§ MR. CAVE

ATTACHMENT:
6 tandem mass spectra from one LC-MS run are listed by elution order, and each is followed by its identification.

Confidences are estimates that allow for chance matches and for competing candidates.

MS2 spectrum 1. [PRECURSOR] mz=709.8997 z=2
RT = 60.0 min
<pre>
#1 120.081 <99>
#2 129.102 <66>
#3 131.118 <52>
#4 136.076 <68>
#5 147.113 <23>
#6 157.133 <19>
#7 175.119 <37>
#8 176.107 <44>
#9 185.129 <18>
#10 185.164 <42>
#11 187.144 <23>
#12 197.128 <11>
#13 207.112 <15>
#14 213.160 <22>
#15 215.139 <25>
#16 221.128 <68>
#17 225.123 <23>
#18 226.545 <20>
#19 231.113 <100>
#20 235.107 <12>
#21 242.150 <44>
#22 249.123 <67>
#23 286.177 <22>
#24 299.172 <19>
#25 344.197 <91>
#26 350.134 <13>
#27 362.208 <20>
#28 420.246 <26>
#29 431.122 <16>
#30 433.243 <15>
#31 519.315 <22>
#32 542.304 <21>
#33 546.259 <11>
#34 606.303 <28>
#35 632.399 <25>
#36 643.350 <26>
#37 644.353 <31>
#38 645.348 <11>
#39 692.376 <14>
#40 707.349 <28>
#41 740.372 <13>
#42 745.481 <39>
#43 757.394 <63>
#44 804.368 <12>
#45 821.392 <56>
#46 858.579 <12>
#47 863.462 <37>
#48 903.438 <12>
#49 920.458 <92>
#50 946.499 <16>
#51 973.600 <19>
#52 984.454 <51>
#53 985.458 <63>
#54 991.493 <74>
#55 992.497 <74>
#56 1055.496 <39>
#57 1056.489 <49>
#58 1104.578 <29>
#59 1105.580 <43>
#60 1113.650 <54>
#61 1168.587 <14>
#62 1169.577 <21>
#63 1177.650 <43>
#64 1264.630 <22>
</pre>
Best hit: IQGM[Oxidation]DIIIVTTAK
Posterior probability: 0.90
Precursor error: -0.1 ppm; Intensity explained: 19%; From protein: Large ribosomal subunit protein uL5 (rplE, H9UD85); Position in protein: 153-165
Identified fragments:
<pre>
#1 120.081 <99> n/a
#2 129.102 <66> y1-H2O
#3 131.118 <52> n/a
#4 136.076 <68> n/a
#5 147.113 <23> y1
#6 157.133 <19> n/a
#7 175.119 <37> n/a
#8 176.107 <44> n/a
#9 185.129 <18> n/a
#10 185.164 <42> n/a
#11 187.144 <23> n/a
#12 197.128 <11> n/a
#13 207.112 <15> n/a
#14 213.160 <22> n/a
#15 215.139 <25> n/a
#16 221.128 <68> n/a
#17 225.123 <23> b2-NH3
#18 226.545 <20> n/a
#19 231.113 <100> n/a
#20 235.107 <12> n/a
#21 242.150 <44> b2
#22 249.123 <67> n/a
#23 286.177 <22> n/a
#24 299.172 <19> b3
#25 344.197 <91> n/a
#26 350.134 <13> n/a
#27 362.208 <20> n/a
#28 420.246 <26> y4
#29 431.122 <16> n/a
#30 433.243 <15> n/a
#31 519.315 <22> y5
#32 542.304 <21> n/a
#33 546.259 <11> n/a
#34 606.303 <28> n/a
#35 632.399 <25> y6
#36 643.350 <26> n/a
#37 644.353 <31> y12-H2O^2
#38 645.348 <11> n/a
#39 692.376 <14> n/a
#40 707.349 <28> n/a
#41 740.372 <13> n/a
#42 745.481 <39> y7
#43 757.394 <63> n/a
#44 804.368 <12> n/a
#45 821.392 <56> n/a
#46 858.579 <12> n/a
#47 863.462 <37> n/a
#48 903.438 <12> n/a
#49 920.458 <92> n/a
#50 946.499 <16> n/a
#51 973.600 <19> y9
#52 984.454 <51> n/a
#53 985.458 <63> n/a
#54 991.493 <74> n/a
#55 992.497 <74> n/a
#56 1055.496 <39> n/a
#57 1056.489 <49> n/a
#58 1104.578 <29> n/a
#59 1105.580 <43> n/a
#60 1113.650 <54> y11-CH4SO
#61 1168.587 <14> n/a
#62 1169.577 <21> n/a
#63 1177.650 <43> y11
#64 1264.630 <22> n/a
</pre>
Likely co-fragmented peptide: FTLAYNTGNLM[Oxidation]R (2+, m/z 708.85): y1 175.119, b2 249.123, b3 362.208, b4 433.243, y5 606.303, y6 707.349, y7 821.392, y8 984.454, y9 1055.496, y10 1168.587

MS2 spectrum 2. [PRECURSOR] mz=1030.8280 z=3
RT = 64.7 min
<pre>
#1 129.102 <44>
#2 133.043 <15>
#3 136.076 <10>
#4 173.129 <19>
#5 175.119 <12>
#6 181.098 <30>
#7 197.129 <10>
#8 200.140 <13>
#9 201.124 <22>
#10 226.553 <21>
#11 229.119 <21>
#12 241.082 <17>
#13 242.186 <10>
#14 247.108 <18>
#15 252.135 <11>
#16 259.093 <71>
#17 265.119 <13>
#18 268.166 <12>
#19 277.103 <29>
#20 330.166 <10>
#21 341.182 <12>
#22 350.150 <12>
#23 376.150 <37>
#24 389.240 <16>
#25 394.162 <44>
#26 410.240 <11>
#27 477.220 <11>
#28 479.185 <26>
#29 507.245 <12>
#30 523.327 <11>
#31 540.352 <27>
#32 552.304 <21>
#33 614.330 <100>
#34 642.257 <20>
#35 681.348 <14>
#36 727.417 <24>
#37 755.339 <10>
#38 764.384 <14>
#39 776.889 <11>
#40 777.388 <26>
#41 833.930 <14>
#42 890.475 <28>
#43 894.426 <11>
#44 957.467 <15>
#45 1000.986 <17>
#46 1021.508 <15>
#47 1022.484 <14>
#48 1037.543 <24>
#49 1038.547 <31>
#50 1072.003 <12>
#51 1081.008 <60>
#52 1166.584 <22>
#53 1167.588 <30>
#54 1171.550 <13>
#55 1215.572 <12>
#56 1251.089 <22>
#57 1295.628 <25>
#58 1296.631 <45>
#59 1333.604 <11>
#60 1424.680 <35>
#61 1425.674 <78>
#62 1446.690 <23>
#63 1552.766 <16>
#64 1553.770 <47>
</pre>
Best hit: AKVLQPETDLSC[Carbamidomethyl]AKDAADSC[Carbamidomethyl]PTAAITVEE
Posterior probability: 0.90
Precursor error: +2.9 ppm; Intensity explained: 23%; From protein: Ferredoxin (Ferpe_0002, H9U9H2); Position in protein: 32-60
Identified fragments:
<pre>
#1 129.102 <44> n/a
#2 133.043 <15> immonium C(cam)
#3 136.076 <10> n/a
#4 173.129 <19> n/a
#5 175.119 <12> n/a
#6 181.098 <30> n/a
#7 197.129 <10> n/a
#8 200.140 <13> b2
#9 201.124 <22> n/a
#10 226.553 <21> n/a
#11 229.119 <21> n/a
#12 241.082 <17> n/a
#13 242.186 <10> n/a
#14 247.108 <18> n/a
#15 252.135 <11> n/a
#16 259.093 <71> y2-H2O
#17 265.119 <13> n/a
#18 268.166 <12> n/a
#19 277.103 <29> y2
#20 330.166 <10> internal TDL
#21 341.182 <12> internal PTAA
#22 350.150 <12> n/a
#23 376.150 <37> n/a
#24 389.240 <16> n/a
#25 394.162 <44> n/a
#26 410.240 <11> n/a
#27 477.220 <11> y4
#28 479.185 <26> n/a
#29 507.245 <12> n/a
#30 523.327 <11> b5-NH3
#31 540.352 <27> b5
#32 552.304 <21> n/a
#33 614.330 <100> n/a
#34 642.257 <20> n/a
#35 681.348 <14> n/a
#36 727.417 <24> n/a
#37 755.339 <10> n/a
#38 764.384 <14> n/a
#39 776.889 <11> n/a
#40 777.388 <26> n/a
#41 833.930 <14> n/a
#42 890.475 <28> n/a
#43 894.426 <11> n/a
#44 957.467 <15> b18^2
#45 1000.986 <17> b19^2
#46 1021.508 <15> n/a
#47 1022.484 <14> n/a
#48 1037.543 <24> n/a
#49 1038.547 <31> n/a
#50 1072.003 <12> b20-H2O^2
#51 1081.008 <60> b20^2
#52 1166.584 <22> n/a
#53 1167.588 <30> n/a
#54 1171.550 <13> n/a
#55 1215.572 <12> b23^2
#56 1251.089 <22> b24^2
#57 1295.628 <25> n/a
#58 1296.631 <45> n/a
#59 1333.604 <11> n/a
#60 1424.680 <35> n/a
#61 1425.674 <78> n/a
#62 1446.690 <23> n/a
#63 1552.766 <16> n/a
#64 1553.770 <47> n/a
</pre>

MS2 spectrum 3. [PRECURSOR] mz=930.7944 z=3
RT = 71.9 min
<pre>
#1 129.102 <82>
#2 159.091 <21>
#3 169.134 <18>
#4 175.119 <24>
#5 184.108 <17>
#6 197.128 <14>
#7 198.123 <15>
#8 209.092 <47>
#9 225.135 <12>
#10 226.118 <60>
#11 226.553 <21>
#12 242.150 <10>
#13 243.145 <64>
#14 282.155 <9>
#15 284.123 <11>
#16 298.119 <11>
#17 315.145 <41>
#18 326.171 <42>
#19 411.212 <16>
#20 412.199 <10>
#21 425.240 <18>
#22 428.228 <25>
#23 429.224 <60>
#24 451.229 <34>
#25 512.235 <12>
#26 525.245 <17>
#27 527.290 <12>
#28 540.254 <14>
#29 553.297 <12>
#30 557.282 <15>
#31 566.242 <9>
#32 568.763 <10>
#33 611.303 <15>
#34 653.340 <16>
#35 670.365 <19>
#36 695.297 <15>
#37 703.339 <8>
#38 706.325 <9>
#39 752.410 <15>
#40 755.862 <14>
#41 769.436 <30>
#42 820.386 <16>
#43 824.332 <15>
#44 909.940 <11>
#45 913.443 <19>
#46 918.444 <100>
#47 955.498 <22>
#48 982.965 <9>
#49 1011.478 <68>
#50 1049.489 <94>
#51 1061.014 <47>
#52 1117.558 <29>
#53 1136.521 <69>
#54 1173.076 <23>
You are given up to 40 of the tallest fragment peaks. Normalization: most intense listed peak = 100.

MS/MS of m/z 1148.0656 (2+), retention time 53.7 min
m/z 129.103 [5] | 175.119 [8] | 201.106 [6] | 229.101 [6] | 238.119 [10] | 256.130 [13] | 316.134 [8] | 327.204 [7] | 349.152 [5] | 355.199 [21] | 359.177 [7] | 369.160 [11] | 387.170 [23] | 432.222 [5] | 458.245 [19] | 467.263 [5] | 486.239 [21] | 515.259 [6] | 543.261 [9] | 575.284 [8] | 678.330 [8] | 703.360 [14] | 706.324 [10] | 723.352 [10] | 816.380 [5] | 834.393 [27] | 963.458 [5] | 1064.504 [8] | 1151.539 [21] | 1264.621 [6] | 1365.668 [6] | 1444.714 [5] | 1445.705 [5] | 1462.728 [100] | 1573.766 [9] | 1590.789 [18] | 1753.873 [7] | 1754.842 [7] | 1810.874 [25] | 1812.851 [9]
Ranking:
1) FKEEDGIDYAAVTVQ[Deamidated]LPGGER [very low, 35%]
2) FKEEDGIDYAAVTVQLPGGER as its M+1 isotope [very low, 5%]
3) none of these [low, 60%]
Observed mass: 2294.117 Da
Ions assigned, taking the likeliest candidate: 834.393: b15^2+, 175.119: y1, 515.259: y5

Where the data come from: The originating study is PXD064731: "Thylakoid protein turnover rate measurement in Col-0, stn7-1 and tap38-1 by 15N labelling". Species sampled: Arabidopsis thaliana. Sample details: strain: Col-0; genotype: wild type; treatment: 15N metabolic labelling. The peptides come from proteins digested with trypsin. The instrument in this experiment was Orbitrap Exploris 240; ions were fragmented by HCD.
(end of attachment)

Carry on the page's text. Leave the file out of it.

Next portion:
As representing to some extent colonial interests in this House, I beg to thank the hon. Member for Cambridge for bringing forward this question. Tea and sugar have much reason to complain of the inconsistency of the Chancellor of the Exchequer. I am not going to quote Hansard, for I think that too much time is already occupied in the House by hon. Members elaborately proving what every one acknowledges, that in these latter days statesmen have frequent occasion to change their opinions. But in this case the old love has been thrown over with more than usual heartlessness. The breach of promise has been unusually flagrant; for not only have those interested in tea and sugar been disappointed of their just hopes, but so far from reducing the duty, the right hon. Gentleman has imposed two additional quarters per cent, one without any pretext at all, the other on the pretext of furnishing information which it can never do, and which is already furnished at the expense of the merchants. A duty so oppressive, and involving so much extra account keeping that I really believe for every shilling paid into the Exchequer, another is lost to the taxpayer in increased trouble and risk; tea therefore may well lament that the Chancellor desires to introduce wine into the cottage of the labourer instead of "the cup 1878 which cheers but not inebriates." Sugar is differently situated, for I believe its consumption will be increased, in order to render palatable the class of wines likely to be introduced under the Treaty; and this makes it still more essential that it should be purchaseable at a low price. But hero I will take higher ground, and hero I claim the concurrence of the President of the Board of Trade, and I will say that a tax of this kind is a serious tax upon knowledge. Everything which raises the price of the necessaries of life is a tax upon knowledge. When you see a country, or a portion of the community in a state of gross ignorance, you do not say, "What a tremendous tax there must be upon paper!" but you see that the material condition of the people is low, and that the necessaries of life are scarce and difficult to be procured. Juvenal does not tell us that we should not have had the imimmortal works of Virgil if tablets had been dear, or if there had been a duty on papyrus. He says, "Si tolerabile deesset hospitium caderent omnes a crinibus hydri." And this corresponds with the ordinary course of experience. When a man earns wages lie first satisfies his stomach, he then clothes his back, and if he has any surplus he spends it possibly on his brains; but unless he has that surplus, however cheap you may make knowledge, he cannot avail himself of it. Now, the tax on sugar is so onerous that it prevents its being used for many purposes for which it is essentially fitted. Any one who has been in the West Indies during harvest knows how soon lean cattle are fattened on the refuse of the boiling house. Sugar, were it cheaper, might be used as fodder, which in a season of scarcity of hay, such as this last spring, would be most valuable, and enable the farmer to keep his stock cheaper, sell them cheaper to the butcher, who would sell his meat cheaper, and so the working man would have a much larger surplus to spend on education. But it has been said that the paper duty has been condemned by the House, and how often have not the tea and sugar duties been condemned by successive Chancellors of the Exchequer, and by none more than the right hon. Gentleman himself; therefore, Sir, in the name of those who eat meat, as well as in the name of those who drink wine and tea; for the sake of education, and still more for the sake of his own consistency; I venture to express a hope that the right hon. Gentleman will be able 1879 to tell us that at no distant day he will materially reduce this onerous and oppressive, and except on fiscal grounds, indefensible impost.